Students should make time for maintaining mental, physical health

Kelsey Vickers

Perspectives Editor


With the semester getting into full swing, a lot of students seem to be struggling simultaneously with a lot of issues, stress and mid-semester slumps being a couple of them.
I know I can’t be the only one feeling slightly unmotivated and a little stressed out from the workload now that we’re not at the beginning of a new semester again.
I can’t stress enough how important it is to keep yourself in check emotionally. While college is a rewarding time for people our age, it can also be pretty tough to handle sometimes.
One thing I like to do to keep myself from getting into a slump is to set rewards for myself when I accomplish things.
Whatever you choose to reward yourself with is your choice, as long as it’s nothing that’s going to hurt anybody or put a huge dent in your bank account.
Setting a reward system for yourself can backfire fairly quickly if you don’t know how to motivate yourself properly.
Another thing to keep in mind is remember not  to sacrifice your health to accomplish goals.
All-nighters, poor eating habits and a lack of sleep can really be detrimental to your schoolwork and emotional issues.
Skipping a meeting or “forgetting” to go to class isn’t an excuse to only sleep a couple hours a night or finish homework at the last minute.
I know we’re all guilty of it at some point, but taking care of schoolwork in a timely manner to make sure you have time for other things that are just as important is a difficult but crucial thing for college students to do.
Keeping your health in check can be really helpful in keeping everything else on track.
One of the most important aspects of health, in my opinion, is your emotional state.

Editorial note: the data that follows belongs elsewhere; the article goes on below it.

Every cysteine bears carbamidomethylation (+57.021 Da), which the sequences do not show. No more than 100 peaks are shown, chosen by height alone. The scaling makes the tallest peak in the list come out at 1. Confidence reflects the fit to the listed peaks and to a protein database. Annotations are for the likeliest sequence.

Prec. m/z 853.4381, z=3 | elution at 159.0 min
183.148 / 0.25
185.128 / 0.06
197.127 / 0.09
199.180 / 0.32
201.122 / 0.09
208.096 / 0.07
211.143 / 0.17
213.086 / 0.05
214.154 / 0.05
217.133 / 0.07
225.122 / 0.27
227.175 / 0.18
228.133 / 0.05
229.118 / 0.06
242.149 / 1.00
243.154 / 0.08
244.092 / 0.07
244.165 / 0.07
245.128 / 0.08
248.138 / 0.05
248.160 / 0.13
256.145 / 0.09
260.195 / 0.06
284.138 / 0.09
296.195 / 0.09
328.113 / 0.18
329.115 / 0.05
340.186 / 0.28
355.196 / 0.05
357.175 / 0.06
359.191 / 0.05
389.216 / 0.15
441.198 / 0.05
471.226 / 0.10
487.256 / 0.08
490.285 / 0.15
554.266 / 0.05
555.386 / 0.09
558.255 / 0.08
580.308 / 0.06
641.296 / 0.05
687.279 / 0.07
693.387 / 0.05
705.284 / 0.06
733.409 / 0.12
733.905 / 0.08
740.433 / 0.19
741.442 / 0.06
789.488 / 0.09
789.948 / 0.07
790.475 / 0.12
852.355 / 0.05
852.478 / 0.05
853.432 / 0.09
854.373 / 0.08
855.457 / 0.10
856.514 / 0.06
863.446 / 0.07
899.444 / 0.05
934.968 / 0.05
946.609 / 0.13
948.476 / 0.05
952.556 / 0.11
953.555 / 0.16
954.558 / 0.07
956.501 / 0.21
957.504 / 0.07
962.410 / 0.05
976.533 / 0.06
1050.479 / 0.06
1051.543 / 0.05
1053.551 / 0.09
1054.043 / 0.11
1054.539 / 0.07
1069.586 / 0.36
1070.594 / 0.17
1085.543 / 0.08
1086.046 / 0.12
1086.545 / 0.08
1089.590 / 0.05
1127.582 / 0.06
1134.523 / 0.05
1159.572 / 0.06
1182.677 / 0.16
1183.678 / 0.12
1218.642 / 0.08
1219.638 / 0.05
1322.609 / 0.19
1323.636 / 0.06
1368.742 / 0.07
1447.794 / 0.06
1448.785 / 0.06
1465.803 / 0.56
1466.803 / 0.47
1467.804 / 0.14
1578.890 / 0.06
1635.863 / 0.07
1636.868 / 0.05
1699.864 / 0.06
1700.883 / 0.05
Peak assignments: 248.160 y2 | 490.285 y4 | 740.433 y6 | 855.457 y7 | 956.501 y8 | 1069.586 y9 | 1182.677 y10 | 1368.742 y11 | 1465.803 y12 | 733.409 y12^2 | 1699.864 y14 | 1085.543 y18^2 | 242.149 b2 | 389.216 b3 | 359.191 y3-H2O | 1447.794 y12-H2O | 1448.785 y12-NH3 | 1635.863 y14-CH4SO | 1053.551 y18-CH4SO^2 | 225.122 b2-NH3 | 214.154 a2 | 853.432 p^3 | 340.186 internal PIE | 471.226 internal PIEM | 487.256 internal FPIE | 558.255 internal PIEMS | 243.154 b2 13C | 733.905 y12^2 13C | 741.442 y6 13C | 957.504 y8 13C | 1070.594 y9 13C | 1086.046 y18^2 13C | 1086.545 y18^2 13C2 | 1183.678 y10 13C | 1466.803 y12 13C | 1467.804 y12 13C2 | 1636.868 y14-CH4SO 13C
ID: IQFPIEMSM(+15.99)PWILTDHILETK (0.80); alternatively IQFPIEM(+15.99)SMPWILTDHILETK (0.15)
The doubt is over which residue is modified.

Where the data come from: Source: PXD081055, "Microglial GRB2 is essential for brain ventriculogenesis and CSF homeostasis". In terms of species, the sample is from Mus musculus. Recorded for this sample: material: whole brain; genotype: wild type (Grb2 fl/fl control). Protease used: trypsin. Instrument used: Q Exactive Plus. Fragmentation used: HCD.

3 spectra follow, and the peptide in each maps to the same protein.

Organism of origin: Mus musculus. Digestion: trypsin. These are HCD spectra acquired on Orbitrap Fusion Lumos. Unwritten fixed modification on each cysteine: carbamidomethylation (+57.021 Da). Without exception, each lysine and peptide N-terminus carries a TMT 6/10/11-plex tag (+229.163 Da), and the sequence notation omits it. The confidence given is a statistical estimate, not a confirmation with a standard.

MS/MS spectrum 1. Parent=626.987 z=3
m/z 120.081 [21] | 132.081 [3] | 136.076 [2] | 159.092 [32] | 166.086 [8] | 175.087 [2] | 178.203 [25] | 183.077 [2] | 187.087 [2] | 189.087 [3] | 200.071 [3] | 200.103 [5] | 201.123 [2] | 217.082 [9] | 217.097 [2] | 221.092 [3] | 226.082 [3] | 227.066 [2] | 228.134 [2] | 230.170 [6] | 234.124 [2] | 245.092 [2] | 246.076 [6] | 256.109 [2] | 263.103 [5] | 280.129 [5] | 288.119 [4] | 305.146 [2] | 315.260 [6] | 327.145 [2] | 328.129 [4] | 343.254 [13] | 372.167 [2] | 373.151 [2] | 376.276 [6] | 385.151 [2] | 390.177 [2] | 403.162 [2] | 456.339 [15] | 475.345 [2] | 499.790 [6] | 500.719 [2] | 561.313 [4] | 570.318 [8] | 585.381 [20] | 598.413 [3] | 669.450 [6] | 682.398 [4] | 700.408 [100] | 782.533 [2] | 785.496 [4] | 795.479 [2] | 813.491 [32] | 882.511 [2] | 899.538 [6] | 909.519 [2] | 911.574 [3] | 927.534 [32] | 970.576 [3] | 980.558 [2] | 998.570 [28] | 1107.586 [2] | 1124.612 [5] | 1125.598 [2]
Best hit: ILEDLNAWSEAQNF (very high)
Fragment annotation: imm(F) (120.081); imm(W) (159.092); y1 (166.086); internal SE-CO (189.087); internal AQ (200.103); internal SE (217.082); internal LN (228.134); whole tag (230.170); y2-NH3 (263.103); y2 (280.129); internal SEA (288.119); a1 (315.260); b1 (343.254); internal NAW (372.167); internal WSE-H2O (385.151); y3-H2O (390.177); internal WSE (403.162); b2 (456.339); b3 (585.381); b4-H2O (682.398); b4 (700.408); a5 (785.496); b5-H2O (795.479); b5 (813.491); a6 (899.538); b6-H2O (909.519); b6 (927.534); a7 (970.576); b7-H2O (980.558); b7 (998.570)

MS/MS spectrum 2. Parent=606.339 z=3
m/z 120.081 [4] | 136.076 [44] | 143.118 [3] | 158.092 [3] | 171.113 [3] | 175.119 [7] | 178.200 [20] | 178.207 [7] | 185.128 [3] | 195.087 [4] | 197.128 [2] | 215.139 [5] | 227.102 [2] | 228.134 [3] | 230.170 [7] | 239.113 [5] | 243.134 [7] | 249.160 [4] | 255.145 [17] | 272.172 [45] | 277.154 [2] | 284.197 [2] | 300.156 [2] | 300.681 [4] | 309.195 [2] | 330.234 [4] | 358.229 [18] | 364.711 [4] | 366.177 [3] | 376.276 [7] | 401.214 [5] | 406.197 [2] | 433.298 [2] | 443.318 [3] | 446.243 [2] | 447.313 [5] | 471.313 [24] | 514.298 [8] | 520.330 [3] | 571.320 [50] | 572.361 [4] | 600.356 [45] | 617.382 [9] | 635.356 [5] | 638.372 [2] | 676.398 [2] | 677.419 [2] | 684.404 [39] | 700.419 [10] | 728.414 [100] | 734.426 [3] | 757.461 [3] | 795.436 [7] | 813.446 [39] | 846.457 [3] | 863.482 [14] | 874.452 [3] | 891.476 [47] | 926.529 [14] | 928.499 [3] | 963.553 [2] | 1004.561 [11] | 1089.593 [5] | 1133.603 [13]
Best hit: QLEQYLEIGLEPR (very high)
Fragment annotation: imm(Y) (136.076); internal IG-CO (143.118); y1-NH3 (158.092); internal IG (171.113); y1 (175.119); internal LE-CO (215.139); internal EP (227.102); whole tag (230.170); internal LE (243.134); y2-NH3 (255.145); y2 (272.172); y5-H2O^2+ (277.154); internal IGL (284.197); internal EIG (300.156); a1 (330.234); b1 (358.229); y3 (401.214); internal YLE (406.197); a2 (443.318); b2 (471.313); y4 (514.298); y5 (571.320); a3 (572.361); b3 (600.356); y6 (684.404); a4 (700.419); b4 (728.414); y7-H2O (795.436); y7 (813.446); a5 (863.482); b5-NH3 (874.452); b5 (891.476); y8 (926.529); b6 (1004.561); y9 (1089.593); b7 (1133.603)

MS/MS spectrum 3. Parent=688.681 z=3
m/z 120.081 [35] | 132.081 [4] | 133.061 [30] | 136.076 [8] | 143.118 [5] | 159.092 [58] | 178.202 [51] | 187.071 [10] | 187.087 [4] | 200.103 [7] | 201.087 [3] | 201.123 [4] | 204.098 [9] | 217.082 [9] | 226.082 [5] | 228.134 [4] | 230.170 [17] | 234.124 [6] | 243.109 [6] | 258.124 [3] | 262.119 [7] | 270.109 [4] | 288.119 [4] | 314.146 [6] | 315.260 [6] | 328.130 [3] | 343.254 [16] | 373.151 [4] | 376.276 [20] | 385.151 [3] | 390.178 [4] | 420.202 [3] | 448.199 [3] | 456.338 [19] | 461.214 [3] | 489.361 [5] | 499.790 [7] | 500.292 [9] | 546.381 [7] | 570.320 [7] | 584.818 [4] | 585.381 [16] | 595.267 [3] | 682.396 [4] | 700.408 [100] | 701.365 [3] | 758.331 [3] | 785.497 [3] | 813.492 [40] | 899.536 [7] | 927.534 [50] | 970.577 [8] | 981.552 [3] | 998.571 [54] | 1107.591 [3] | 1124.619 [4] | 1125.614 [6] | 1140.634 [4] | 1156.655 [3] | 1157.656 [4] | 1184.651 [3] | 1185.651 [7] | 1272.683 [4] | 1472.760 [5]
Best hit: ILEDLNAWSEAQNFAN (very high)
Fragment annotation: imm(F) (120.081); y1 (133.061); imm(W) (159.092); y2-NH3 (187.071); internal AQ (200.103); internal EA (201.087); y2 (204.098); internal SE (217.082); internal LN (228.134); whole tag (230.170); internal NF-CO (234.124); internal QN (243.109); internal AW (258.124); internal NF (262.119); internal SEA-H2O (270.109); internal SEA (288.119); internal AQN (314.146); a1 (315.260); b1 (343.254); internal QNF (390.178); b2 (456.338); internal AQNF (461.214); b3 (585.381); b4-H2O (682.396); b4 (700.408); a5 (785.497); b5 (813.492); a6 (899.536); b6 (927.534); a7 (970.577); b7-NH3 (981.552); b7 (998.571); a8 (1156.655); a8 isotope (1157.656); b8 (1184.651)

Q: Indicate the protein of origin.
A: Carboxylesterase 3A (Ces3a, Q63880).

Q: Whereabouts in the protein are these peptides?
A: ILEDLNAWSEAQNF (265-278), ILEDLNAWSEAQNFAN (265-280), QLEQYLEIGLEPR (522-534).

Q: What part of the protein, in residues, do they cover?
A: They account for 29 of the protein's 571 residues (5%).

Stress and anxiety tend to bring on feelings of depression for a number of college students, and taking care of those problems at the first sign of it is vital for success.
If you find yourself feeling down, figure out some of the things that lift you back up and make an effort to do those things.
Maybe you like to listen to music, paint, read, take a bath or hang out with friends.
Make some time for those things, because your mental health is just as important as your physical health.
Not only is it as important, but it can greatly influence your physical health as well.
It might be difficult for some to find what makes them relax, but learning what helps you wind down can keep anxiety at bay.
I also strongly suggest talking to a counselor if you have a lot of issues that you can’t talk to friends or family about.
The S.A.V.E. project on campus has a number of excellent counselors that are available to meet with you and help you hash out some of the emotional issues you may be having.
Keeping these things in mind will be immensely helpful to ensure that your college experience is the best it can be.
Depression is a serious issue that has an impact on the lives of college students everywhere, and feelings of sadness and extreme anxiety shouldn’t be taken lightly.
Talking about your problems and finding solutions is really beneficial for dealing with the ins and outs of college life.
Also, remember to keep your good friends around you as much as possible.

Related posts